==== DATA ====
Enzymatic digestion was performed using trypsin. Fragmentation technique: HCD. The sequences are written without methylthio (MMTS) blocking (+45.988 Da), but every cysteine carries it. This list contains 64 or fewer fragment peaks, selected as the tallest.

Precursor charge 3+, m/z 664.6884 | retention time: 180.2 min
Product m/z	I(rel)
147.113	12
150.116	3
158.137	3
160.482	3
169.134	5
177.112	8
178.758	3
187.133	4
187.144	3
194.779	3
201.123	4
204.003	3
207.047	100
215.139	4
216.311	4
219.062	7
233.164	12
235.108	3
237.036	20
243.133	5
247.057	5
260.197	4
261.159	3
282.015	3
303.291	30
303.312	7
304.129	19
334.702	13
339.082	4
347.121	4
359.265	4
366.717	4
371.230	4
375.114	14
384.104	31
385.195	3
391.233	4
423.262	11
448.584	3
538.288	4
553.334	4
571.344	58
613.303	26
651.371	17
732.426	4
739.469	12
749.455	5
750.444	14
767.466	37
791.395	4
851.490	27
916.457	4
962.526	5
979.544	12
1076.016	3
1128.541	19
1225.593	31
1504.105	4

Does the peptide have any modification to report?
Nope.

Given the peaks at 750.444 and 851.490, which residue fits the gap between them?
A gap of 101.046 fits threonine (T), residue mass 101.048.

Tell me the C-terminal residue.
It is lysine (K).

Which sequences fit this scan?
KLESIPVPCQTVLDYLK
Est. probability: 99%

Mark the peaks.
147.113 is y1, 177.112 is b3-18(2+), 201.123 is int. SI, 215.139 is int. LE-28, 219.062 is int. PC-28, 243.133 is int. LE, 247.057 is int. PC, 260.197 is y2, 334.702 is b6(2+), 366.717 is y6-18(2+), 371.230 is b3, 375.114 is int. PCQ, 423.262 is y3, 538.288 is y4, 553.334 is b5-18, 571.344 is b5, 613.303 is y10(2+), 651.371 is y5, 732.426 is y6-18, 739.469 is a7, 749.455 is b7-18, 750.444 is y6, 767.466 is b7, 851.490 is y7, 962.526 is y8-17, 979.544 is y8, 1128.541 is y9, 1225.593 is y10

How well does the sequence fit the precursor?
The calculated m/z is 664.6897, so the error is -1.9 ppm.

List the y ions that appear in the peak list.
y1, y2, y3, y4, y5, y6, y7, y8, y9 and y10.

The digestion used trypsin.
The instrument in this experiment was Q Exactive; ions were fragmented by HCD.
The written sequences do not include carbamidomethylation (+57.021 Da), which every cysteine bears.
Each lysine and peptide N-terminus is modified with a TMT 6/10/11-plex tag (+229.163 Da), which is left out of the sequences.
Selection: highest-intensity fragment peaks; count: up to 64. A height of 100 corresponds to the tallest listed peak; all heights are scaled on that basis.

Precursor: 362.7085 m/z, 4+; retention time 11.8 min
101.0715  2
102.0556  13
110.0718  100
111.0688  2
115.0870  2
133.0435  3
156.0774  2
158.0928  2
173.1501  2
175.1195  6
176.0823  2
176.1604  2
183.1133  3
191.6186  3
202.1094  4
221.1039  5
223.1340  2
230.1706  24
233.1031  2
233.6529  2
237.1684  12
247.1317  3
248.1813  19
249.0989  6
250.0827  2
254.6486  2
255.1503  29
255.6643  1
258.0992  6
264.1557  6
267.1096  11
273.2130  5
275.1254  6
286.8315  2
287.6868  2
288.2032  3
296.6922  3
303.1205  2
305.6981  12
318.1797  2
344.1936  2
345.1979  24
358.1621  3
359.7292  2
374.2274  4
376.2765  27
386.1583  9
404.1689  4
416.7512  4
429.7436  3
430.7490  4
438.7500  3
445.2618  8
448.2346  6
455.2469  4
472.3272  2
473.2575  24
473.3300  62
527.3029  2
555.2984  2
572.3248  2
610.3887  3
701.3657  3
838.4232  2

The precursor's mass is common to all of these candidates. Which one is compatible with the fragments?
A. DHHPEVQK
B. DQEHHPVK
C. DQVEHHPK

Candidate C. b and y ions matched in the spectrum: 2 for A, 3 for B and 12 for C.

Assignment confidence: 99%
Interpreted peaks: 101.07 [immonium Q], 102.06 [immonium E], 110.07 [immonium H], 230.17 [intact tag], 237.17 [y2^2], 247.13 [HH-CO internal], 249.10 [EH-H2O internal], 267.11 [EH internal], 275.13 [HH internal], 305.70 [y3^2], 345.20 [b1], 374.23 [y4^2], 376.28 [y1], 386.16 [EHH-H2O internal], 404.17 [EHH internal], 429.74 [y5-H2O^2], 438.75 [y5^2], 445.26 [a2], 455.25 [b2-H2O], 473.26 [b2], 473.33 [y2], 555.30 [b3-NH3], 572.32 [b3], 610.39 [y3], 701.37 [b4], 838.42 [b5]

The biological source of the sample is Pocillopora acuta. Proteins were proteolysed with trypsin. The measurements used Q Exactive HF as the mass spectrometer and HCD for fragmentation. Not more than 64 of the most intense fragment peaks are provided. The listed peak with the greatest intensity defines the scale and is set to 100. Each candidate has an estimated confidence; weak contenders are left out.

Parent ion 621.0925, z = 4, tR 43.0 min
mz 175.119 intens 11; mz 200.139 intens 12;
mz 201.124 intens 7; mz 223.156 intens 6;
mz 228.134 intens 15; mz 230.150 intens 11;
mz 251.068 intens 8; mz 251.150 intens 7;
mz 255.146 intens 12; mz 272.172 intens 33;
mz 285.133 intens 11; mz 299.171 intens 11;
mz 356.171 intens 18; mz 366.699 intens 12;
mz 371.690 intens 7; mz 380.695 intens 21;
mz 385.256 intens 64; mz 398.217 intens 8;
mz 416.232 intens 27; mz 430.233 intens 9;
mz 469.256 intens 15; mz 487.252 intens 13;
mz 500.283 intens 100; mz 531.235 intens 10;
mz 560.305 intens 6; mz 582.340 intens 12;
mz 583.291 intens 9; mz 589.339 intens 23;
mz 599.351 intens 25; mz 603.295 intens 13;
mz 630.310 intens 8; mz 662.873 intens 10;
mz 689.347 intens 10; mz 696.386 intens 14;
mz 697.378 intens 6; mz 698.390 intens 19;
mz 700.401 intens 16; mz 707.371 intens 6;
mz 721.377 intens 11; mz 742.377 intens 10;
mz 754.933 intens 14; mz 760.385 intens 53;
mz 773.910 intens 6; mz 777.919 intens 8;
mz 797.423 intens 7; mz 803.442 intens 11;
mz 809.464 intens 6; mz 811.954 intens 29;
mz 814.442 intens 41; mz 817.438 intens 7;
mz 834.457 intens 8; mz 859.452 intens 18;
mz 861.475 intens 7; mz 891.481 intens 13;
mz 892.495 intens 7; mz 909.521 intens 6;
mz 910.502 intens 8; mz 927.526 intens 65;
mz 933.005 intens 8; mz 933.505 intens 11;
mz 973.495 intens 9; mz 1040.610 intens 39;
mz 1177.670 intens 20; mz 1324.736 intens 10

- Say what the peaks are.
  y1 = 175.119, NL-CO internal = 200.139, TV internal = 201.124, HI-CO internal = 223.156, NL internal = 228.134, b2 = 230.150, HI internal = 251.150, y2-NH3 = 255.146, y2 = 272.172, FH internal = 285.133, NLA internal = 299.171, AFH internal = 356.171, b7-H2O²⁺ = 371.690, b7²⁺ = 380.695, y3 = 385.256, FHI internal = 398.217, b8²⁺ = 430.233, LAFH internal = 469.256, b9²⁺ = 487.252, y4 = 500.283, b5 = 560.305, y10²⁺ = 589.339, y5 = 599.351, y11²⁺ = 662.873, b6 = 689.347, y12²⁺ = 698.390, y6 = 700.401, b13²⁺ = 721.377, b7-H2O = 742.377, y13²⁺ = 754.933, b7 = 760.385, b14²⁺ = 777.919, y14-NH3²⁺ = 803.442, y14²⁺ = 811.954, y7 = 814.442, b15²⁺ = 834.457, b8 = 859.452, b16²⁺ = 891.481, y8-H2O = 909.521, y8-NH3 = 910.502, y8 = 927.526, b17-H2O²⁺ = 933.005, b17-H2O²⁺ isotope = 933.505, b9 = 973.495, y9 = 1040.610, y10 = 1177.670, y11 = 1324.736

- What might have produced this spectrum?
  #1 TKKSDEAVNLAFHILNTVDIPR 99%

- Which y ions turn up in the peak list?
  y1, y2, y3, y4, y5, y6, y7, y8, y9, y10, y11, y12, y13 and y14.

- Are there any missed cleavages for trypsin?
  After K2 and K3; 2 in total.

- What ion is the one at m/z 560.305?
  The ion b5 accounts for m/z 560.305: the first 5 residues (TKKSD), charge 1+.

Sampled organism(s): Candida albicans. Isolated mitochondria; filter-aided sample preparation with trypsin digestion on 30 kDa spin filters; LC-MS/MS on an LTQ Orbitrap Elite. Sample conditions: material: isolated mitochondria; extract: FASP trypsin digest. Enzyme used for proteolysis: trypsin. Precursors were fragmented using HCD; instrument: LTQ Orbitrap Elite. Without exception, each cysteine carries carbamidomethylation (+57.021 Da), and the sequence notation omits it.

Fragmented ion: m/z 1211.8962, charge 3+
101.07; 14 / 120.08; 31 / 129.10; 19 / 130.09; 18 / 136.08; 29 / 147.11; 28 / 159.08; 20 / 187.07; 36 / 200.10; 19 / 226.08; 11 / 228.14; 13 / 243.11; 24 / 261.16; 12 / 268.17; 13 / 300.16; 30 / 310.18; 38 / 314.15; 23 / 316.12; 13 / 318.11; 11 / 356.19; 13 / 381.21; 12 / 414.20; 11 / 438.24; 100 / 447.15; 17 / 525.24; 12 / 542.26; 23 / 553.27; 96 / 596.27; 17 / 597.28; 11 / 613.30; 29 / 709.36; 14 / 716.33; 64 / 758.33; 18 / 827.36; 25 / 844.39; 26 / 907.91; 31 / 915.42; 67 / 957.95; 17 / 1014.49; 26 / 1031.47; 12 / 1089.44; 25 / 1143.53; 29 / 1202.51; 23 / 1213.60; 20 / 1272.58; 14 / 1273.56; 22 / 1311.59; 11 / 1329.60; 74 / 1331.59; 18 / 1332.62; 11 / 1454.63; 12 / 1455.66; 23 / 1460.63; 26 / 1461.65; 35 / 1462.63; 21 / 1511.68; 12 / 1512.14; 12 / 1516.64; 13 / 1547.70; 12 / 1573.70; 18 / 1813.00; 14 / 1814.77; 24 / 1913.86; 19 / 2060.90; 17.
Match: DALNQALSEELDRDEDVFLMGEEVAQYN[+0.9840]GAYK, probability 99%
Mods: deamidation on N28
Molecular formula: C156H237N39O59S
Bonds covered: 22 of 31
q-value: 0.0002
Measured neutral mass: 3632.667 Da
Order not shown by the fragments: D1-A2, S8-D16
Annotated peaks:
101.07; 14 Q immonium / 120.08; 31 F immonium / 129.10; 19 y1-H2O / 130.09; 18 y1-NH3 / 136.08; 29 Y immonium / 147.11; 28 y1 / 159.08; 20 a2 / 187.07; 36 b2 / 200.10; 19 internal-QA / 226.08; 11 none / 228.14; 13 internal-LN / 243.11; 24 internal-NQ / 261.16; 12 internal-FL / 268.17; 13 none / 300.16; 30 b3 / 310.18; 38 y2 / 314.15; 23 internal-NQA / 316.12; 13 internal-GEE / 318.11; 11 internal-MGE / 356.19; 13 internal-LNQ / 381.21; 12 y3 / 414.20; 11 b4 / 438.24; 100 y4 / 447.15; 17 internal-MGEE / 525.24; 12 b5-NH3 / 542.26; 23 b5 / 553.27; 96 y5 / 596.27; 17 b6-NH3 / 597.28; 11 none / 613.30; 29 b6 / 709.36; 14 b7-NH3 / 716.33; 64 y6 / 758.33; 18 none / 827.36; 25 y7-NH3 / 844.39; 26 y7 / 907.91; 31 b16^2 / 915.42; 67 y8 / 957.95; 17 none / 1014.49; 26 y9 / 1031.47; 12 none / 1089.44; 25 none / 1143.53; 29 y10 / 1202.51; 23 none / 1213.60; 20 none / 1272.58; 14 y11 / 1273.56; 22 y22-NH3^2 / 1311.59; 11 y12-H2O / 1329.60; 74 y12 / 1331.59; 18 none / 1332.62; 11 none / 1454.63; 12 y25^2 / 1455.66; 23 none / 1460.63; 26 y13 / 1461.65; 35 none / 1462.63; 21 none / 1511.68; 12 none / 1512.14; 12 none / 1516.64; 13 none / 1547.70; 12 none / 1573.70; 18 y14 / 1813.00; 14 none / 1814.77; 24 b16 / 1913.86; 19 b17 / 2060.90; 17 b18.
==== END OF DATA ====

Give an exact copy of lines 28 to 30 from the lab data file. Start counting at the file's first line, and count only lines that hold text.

303.291	30
303.312	7
304.129	19